Damien Hooper: The Sanctioning of an Anti-Racist Olympic Rebel
At every event where the fist-raising, 1968 Olympic protester John Carlos speaks, he always remembers with respect the silver medalist on that platform, the great Australian sprinter Peter Norman. On that fateful day, Norman wore a patch in solidarity with gold medal winner Tommie Smith and Carlos, and he paid a terrible price upon returning home. Even though Norman was white, or maybe because Norman was white, he became a pariah for daring to stand up for human rights. As Carlos says, “Never forget that there was a time that Australia was as bad as South Africa in terms of its racial policies.” He’s right. At the time there were laws explicitly aimed to dehumanize the indigenous Australian—often referred to as the aboriginal—population.
Today, it’s still the third rail of Australian politics to claim pride and solidarity with the nation’s indigenous people. Damien Hooper is finding this out the hard way. Hooper is an Olympic boxer making major waves both in and out of the ring. The light heavyweight is now a threat to win gold after dispatching highly touted US boxer Marcus Browne. He’s also a threat to be sent home by the Australian Olympic Committee. Before fighting Browne, the 20-year-old’s ring attire included a black T-shirt emblazoned with the Aboriginal Flag. Hooper, who is of indigenous ancestry, knew that he was breaking the Olympics “no politics” rule, which states that you can represent only your country or approved corporate sponsors. (Worth noting that these corporate sponsors include politically neutral entities like Dow Chemical, British Petroleum and McDonalds.)
After the bout, Hooper had no regrets saying, “What do you reckon? I’m Aboriginal. I’m representing my culture, not only my country but all my people as well. That’s what I wanted to do and I’m happy I did it. I was just thinking about my family and that’s what really matters to me. Look what it just did—it just made my whole performance a lot better with that whole support behind me. I’m not saying that at all that I don’t care (about a possible sanction), I’m just saying that I’m very proud of what I did.”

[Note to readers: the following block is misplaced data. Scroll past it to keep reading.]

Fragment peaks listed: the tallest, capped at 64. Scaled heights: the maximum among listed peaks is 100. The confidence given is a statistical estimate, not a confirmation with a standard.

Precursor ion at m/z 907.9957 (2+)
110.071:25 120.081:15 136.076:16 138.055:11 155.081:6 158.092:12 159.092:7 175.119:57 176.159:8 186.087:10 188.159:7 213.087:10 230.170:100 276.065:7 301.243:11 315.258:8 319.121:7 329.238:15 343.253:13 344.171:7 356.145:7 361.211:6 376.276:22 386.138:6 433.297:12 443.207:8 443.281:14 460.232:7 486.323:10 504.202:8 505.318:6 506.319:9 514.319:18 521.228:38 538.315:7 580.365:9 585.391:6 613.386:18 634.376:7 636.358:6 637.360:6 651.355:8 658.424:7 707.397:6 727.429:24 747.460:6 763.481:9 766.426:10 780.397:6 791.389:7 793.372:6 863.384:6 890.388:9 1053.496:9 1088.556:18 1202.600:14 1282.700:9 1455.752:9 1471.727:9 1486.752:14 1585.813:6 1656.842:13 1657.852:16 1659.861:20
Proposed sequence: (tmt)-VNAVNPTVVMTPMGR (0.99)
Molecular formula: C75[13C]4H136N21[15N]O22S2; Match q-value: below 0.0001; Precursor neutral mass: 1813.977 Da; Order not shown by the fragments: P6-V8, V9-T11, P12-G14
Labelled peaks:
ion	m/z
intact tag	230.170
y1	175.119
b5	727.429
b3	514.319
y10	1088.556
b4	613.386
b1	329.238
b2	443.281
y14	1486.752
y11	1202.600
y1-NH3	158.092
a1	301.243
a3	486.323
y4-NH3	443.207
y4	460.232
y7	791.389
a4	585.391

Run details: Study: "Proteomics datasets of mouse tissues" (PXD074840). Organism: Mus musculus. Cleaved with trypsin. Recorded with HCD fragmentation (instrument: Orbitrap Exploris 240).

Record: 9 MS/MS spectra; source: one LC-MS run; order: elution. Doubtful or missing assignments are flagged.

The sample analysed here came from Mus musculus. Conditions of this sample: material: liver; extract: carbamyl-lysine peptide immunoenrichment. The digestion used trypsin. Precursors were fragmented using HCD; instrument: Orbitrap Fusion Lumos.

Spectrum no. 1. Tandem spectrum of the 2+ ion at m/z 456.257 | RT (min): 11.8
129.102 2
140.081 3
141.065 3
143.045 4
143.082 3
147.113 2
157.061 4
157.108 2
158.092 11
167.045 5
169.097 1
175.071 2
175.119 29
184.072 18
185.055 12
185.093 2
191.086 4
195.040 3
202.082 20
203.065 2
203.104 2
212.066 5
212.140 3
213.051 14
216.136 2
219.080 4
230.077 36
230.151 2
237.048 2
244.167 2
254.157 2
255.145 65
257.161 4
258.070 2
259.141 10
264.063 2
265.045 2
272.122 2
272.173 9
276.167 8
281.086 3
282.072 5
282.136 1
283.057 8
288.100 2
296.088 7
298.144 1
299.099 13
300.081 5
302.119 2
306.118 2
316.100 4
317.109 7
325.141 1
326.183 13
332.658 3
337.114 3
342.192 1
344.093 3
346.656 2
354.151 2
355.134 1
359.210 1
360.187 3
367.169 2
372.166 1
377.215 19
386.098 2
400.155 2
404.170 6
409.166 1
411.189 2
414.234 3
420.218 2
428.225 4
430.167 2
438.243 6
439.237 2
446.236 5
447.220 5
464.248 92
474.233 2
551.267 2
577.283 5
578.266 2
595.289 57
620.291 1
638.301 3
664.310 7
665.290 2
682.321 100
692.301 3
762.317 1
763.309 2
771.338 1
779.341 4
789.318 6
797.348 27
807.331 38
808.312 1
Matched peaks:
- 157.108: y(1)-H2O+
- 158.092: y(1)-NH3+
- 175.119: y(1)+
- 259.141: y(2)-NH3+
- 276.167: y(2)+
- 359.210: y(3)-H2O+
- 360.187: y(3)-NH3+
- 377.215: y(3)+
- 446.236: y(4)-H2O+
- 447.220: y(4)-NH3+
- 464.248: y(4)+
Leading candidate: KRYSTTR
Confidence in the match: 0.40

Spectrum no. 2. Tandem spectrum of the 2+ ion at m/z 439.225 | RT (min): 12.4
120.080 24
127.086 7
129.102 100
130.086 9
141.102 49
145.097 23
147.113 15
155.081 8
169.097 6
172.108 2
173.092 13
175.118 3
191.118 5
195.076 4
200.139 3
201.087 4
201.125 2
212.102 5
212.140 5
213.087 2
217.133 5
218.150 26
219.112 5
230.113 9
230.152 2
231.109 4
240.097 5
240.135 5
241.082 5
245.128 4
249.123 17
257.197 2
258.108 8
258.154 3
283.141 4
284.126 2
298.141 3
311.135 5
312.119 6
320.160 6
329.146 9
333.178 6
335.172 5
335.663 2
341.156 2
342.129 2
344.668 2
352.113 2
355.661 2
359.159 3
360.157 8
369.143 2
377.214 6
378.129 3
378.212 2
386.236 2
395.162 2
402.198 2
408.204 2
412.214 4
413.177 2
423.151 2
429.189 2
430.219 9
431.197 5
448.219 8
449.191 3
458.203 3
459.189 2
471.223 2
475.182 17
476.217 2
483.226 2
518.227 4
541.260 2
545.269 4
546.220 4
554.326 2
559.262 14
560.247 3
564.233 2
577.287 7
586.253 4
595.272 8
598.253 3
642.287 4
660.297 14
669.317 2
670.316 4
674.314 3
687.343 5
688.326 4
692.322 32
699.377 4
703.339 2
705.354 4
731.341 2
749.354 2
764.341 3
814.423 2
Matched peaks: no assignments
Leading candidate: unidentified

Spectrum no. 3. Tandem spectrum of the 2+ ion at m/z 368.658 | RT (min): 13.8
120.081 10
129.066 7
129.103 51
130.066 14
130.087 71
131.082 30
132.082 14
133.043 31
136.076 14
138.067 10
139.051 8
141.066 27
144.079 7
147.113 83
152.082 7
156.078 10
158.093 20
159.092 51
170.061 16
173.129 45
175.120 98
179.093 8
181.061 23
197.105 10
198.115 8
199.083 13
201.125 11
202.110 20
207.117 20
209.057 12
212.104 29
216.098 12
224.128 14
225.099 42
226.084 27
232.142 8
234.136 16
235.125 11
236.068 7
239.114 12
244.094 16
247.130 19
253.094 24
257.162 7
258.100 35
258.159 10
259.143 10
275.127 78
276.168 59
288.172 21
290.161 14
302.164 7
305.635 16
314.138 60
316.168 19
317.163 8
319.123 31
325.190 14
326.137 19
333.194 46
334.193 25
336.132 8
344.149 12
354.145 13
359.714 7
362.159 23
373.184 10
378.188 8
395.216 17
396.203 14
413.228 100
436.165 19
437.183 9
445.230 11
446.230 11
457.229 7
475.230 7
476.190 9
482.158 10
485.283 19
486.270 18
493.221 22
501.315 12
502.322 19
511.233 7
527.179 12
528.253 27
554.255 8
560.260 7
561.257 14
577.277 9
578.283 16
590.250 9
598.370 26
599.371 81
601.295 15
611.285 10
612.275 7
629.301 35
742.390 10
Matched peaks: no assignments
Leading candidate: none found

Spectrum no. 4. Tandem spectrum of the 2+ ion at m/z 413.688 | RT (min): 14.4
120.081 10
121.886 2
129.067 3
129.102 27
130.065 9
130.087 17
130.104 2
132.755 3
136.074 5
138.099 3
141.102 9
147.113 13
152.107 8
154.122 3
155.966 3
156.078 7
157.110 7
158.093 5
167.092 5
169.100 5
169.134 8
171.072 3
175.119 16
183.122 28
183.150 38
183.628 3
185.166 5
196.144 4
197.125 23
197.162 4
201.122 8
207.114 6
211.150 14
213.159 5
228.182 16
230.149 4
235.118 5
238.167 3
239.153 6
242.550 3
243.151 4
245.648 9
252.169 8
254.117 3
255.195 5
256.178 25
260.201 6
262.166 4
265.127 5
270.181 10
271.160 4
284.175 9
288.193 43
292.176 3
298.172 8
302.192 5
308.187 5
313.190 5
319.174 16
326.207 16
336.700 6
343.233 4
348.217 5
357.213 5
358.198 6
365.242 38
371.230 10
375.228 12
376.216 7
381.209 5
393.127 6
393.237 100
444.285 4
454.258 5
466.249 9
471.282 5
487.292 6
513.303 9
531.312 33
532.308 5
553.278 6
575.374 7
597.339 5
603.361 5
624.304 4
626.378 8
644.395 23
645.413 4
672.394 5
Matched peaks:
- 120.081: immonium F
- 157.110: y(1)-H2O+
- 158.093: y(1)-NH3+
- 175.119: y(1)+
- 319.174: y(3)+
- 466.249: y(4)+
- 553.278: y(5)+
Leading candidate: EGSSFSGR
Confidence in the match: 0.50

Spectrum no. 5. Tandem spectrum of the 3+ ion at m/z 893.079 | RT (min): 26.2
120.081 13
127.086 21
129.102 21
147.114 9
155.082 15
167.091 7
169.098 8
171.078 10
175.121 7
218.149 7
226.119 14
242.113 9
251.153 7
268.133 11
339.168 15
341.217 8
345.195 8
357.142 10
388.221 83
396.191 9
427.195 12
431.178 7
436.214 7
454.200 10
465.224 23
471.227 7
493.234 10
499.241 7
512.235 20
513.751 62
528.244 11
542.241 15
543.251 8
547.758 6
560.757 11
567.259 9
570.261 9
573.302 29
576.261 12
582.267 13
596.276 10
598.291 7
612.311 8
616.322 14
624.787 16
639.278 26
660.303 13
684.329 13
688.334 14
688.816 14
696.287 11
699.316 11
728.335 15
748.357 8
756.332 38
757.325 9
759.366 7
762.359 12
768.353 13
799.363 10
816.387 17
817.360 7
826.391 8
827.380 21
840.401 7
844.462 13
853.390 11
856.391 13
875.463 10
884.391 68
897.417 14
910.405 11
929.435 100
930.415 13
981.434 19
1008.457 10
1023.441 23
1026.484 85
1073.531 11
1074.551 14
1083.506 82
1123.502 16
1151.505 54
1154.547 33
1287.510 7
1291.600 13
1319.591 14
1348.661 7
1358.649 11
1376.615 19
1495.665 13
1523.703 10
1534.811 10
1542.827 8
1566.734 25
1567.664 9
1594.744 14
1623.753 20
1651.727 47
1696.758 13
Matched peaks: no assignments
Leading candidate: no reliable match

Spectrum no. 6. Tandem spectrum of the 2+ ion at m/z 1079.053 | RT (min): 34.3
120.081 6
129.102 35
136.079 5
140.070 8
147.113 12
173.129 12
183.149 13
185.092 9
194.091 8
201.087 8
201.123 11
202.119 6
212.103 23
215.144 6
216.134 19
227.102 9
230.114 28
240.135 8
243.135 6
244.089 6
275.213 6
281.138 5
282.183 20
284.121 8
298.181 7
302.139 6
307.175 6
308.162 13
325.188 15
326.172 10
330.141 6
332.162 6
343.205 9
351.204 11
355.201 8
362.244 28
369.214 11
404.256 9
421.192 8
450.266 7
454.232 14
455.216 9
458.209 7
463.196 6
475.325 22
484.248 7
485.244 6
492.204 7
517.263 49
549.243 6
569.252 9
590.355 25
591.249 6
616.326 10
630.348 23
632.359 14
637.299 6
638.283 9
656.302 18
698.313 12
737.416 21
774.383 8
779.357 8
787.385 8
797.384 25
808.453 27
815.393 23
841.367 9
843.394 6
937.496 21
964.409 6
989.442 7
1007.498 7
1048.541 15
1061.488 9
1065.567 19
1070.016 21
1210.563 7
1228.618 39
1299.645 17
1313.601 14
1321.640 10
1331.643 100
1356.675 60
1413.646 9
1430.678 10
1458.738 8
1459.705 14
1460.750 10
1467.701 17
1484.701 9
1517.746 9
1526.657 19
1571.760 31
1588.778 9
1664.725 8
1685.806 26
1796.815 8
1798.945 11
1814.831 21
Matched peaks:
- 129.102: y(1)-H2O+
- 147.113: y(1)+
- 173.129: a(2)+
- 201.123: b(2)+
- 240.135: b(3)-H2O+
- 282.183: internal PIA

The next day, the International Olympic Committee told the Australian Olympic Committee that they better deal with Hooper or face the consequences. Practice for the team was halted in a very public fashion and Hooper was called in to meet with Australian Olympic chief Nick Green. Green emerged from the meeting to inform the media that the boxer had “looked him in the eye” and was “extremely apologetic.…. He has learned a lesson and he will not do it again.”
But what lesson is being learned? What is being taught not only to Hooper but also to Australia? The Aboriginal Flag is recognized as an official Australian flag, but it’s not recognized by the International Olympic Committee. The IOC is doing nothing less than asserting its sovereignty over the Australian team, and this is drawing peals of protest at home.
A former world champion, the Australian/aboriginal boxer, Anthony Mundine told the Sydney Morning Herald that Hooper “did the right thing.”
“I take my hat off to him for that stance,” Mundine said, “It takes a person with big balls to make a big stance like that. I’ve got his back, all day every day, because he’s in the right.”
Phil Cleary, an Australian politician and activist said, ”Unlike the imperial flags draped around tearful young athletes, the indigenous flag has no history of occupation of foreign territories. Sadly, it’s the representation of stateless people, a people about whose history we dare not speak. Banning this flag is so pathetic it’s funny.”
The National Congress of Australia’s First Peoples has also thrown their support behind Hooper “for being proud of who he is and where he came from.”
The Congress recalled that Australian 400-meter gold-medalist Cathy Freeman held both flags following her victory at the 2000 Games in Sydney. Jody Broun, co-chair of the Congress said, “I’m not aware of any formal action by any Olympic body when images of Cathy Freeman were beamed around the world after her 400 meter gold medal win. Those images gave an immeasurable boost to Aboriginal people and told the next generation it is possible for them to also be the best in the world.”
The degradation of Damien Hooper sends a very different message, one in line with what Peter Norman was forced to suffer in 1968. As Mark Twain said, “History doesn’t repeat itself. But it does rhyme.”